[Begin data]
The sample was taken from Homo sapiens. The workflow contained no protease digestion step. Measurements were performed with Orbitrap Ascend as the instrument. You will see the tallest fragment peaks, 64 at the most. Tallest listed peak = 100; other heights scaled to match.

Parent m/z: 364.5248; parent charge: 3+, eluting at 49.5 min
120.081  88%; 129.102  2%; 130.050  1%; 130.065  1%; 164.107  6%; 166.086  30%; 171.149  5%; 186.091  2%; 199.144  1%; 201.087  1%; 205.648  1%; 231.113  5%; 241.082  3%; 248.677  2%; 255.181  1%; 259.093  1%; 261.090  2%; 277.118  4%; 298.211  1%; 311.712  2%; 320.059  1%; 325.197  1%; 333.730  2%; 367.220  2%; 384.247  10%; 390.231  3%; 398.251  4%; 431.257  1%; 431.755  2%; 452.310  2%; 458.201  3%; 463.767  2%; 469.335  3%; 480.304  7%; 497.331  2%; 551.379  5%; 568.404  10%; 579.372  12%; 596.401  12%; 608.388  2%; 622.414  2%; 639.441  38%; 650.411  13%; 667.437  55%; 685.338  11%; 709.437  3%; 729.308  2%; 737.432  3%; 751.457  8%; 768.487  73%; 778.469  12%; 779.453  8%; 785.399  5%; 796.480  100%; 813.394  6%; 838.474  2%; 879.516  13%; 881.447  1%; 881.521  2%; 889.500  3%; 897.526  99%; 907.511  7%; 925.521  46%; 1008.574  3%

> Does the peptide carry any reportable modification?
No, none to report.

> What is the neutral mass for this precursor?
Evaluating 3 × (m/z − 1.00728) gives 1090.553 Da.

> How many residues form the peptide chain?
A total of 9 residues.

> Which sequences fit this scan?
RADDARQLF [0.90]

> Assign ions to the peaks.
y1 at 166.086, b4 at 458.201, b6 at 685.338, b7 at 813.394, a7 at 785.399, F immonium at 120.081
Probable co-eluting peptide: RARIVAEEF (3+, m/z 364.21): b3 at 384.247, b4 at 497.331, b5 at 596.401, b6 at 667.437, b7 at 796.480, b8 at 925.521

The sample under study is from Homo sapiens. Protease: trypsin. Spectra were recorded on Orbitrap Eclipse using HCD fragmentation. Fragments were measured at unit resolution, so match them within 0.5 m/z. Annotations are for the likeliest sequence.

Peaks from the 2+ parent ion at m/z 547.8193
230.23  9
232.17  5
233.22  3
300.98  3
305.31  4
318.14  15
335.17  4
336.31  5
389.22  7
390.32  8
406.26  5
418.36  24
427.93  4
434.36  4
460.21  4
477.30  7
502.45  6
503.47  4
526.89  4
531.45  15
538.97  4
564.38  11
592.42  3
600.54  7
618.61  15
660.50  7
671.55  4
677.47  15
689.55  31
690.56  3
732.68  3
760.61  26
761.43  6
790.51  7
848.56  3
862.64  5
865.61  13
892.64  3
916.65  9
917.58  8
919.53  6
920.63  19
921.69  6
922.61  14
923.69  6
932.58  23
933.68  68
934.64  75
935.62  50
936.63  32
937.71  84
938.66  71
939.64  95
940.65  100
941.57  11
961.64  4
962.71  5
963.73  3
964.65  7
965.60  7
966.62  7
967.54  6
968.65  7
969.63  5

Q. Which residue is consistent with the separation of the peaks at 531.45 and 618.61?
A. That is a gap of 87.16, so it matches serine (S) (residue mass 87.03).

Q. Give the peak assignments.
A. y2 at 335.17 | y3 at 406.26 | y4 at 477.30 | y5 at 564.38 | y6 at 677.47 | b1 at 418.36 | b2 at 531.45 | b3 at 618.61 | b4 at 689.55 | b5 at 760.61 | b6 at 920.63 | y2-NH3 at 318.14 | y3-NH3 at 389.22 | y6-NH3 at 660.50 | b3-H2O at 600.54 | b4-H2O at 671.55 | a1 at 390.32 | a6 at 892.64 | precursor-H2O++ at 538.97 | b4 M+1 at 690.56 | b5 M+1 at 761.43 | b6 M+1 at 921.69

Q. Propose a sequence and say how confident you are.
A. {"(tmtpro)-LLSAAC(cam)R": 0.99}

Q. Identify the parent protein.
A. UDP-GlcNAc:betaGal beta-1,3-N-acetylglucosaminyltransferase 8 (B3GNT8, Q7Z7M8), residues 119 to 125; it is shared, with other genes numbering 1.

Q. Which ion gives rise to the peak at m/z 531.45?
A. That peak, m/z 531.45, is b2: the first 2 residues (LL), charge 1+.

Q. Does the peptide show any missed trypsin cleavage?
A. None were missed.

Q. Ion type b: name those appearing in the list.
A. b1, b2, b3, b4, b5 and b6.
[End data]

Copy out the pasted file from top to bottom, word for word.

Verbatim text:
The sample was taken from Homo sapiens. The workflow contained no protease digestion step. Measurements were performed with Orbitrap Ascend as the instrument. You will see the tallest fragment peaks, 64 at the most. Tallest listed peak = 100; other heights scaled to match.

Parent m/z: 364.5248; parent charge: 3+, eluting at 49.5 min
120.081  88%; 129.102  2%; 130.050  1%; 130.065  1%; 164.107  6%; 166.086  30%; 171.149  5%; 186.091  2%; 199.144  1%; 201.087  1%; 205.648  1%; 231.113  5%; 241.082  3%; 248.677  2%; 255.181  1%; 259.093  1%; 261.090  2%; 277.118  4%; 298.211  1%; 311.712  2%; 320.059  1%; 325.197  1%; 333.730  2%; 367.220  2%; 384.247  10%; 390.231  3%; 398.251  4%; 431.257  1%; 431.755  2%; 452.310  2%; 458.201  3%; 463.767  2%; 469.335  3%; 480.304  7%; 497.331  2%; 551.379  5%; 568.404  10%; 579.372  12%; 596.401  12%; 608.388  2%; 622.414  2%; 639.441  38%; 650.411  13%; 667.437  55%; 685.338  11%; 709.437  3%; 729.308  2%; 737.432  3%; 751.457  8%; 768.487  73%; 778.469  12%; 779.453  8%; 785.399  5%; 796.480  100%; 813.394  6%; 838.474  2%; 879.516  13%; 881.447  1%; 881.521  2%; 889.500  3%; 897.526  99%; 907.511  7%; 925.521  46%; 1008.574  3%

> Does the peptide carry any reportable modification?
No, none to report.

> What is the neutral mass for this precursor?
Evaluating 3 × (m/z − 1.00728) gives 1090.553 Da.

> How many residues form the peptide chain?
A total of 9 residues.

> Which sequences fit this scan?
RADDARQLF [0.90]

> Assign ions to the peaks.
y1 at 166.086, b4 at 458.201, b6 at 685.338, b7 at 813.394, a7 at 785.399, F immonium at 120.081
Probable co-eluting peptide: RARIVAEEF (3+, m/z 364.21): b3 at 384.247, b4 at 497.331, b5 at 596.401, b6 at 667.437, b7 at 796.480, b8 at 925.521

The sample under study is from Homo sapiens. Protease: trypsin. Spectra were recorded on Orbitrap Eclipse using HCD fragmentation. Fragments were measured at unit resolution, so match them within 0.5 m/z. Annotations are for the likeliest sequence.

Peaks from the 2+ parent ion at m/z 547.8193
230.23  9
232.17  5
233.22  3
300.98  3
305.31  4
318.14  15
335.17  4
336.31  5
389.22  7
390.32  8
406.26  5
418.36  24
427.93  4
434.36  4
460.21  4
477.30  7
502.45  6
503.47  4
526.89  4
531.45  15
538.97  4
564.38  11
592.42  3
600.54  7
618.61  15
660.50  7
671.55  4
677.47  15
689.55  31
690.56  3
732.68  3
760.61  26
761.43  6
790.51  7
848.56  3
862.64  5
865.61  13
892.64  3
916.65  9
917.58  8
919.53  6
920.63  19
921.69  6
922.61  14
923.69  6
932.58  23
933.68  68
934.64  75
935.62  50
936.63  32
937.71  84
938.66  71
939.64  95
940.65  100
941.57  11
961.64  4
962.71  5
963.73  3
964.65  7
965.60  7
966.62  7
967.54  6
968.65  7
969.63  5

Q. Which residue is consistent with the separation of the peaks at 531.45 and 618.61?
A. That is a gap of 87.16, so it matches serine (S) (residue mass 87.03).

Q. Give the peak assignments.
A. y2 at 335.17 | y3 at 406.26 | y4 at 477.30 | y5 at 564.38 | y6 at 677.47 | b1 at 418.36 | b2 at 531.45 | b3 at 618.61 | b4 at 689.55 | b5 at 760.61 | b6 at 920.63 | y2-NH3 at 318.14 | y3-NH3 at 389.22 | y6-NH3 at 660.50 | b3-H2O at 600.54 | b4-H2O at 671.55 | a1 at 390.32 | a6 at 892.64 | precursor-H2O++ at 538.97 | b4 M+1 at 690.56 | b5 M+1 at 761.43 | b6 M+1 at 921.69

Q. Propose a sequence and say how confident you are.
A. {"(tmtpro)-LLSAAC(cam)R": 0.99}

Q. Identify the parent protein.
A. UDP-GlcNAc:betaGal beta-1,3-N-acetylglucosaminyltransferase 8 (B3GNT8, Q7Z7M8), residues 119 to 125; it is shared, with other genes numbering 1.

Q. Which ion gives rise to the peak at m/z 531.45?
A. That peak, m/z 531.45, is b2: the first 2 residues (LL), charge 1+.

Q. Does the peptide show any missed trypsin cleavage?
A. None were missed.

Q. Ion type b: name those appearing in the list.
A. b1, b2, b3, b4, b5 and b6.